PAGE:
Tagged Gift Economy

Thanksgiving Meditation

The model for our modern Thanksgiving was a celebration that happened in 1621, at the Plymouth Plantation in Massachusetts. The Wampanoag Native Americans helped the pilgrims cultivate the land and fish, saving them from starvation. Giving and gratitude was a way of life for Native Americans, not just a special celebration of safe passage. Their generosity was not just kindness but initiation. They were inducting the mostly English settlers in a new way to be on this Earth—participating in every aspect of life as if it is sacred. Their pipe ceremony was a form of prayer like the pilgrim’s Lord’s…

Can We Change?

In the past few years, as Parabola has searched for ways to survive and be useful in the world, the question of how to live as if we are all interconnected has moved to the center of my life. We mutually belong to one another and to a greater whole—this ancient idea resonates with me on the deepest level.  Yet, on a less deep, more worldly level it also feels dangerous, something to be practiced by special beings like Jesus and Buddha, or at least in very special and safe conditions with like-minded individuals. Younger contributors to Parabola disagree. Nipun…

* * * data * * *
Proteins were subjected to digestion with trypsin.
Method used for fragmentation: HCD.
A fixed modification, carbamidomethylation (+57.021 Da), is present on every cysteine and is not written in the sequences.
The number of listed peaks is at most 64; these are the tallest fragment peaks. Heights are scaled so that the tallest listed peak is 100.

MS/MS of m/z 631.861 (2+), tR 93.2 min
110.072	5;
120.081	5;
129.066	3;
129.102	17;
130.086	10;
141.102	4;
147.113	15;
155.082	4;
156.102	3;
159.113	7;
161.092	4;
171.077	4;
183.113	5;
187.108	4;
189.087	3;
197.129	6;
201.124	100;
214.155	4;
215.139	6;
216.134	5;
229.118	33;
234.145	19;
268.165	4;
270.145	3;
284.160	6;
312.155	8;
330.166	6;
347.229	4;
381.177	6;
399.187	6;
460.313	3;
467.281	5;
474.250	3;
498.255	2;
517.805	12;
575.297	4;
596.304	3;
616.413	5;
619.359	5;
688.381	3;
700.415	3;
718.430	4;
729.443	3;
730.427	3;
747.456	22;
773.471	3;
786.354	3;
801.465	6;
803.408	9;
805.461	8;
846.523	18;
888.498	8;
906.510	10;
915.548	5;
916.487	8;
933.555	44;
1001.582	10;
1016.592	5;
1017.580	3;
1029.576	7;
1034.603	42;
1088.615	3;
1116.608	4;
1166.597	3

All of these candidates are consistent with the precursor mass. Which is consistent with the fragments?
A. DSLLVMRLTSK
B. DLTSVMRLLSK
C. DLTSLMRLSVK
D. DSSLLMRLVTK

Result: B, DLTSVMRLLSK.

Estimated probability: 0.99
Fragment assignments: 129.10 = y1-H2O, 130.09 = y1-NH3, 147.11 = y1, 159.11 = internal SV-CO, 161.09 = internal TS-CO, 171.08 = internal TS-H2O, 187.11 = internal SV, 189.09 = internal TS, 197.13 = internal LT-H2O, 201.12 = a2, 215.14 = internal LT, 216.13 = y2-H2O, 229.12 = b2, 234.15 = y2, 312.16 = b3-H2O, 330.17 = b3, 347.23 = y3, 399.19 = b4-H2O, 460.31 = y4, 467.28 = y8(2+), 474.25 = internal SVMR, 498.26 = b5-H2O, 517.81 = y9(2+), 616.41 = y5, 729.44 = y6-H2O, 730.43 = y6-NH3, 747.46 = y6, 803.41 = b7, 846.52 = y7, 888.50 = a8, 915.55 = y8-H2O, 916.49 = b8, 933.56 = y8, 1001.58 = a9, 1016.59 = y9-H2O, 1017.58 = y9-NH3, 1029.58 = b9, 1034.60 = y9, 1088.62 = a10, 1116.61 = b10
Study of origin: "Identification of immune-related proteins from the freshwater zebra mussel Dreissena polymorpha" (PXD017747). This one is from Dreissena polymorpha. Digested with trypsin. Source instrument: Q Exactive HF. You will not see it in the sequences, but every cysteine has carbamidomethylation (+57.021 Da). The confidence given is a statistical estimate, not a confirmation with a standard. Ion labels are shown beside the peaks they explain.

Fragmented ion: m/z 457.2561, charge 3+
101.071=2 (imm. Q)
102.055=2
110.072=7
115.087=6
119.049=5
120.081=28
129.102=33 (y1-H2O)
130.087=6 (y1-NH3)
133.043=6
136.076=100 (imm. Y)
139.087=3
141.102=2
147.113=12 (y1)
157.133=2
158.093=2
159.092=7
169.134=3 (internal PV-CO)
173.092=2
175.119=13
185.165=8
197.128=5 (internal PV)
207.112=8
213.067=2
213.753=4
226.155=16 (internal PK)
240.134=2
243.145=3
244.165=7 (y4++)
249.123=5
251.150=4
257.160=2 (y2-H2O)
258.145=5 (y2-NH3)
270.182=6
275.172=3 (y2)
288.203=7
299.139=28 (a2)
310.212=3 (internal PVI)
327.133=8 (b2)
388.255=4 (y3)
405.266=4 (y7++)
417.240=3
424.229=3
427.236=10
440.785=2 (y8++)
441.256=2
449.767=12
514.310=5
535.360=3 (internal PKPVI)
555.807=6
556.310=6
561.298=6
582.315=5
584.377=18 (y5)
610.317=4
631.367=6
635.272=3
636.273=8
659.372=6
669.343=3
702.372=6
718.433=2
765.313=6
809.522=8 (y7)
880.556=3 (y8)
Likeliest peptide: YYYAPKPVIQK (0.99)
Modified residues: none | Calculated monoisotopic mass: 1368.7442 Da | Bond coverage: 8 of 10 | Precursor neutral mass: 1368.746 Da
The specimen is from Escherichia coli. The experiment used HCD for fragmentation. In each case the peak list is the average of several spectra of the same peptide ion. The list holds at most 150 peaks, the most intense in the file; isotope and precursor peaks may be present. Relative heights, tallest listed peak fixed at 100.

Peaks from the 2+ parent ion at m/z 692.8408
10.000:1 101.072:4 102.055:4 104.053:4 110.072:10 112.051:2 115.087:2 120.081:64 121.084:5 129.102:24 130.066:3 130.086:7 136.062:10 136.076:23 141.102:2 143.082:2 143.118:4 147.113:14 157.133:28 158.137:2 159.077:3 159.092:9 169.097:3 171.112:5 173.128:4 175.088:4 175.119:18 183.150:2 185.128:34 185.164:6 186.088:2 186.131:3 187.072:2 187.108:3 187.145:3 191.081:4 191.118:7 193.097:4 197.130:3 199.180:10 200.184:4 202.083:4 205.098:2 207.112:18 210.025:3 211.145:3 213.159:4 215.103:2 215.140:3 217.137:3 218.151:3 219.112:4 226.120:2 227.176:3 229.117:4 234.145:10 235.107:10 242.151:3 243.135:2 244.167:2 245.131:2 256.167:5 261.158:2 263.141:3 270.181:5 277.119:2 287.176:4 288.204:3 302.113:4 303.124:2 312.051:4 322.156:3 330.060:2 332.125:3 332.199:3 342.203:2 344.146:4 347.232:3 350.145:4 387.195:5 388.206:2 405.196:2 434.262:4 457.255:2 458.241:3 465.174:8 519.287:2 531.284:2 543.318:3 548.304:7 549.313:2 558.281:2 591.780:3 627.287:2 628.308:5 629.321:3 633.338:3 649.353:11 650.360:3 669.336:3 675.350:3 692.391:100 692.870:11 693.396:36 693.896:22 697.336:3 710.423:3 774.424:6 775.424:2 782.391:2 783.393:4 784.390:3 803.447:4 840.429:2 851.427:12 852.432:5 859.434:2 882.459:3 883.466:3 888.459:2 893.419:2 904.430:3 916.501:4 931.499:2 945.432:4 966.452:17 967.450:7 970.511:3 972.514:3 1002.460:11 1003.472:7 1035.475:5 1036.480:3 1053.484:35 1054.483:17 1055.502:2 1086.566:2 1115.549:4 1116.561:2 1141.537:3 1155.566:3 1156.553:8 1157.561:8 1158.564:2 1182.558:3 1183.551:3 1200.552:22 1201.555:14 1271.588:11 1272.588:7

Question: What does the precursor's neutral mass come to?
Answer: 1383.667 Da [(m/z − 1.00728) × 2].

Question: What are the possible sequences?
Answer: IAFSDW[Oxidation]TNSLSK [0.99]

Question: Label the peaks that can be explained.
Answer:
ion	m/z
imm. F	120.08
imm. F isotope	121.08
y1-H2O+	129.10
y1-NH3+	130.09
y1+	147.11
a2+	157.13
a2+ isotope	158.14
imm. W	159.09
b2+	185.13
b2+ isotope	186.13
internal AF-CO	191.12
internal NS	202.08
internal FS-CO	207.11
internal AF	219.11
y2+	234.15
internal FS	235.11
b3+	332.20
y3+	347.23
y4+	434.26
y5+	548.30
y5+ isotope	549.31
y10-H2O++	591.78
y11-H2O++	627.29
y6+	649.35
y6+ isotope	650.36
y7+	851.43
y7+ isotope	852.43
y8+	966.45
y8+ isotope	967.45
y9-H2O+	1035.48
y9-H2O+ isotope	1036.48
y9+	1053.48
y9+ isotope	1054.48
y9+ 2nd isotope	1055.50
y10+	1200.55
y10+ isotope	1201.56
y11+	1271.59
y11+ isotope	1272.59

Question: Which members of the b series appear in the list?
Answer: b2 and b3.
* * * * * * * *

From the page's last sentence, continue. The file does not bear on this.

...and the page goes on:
The Gift of Giving

Happy Thanksgiving!  I recently learned that when the Puritans landed in Massachusetts,  they discovered that the Indians had a strange feeling about the giving and receiving of gifts.   Having experienced nothing like it, they misunderstood it, ran it down.   In 1764,  when Thomas Hutchinson wrote his history of the colony, he explained that the already old expression “Indian gift” meant “a present for which an equivalent return is expected.”   Over the years, the term became broader and even more degraded–an “Indian giver” is someone who gives a gift only to ask for it back.    What the Indians understood (…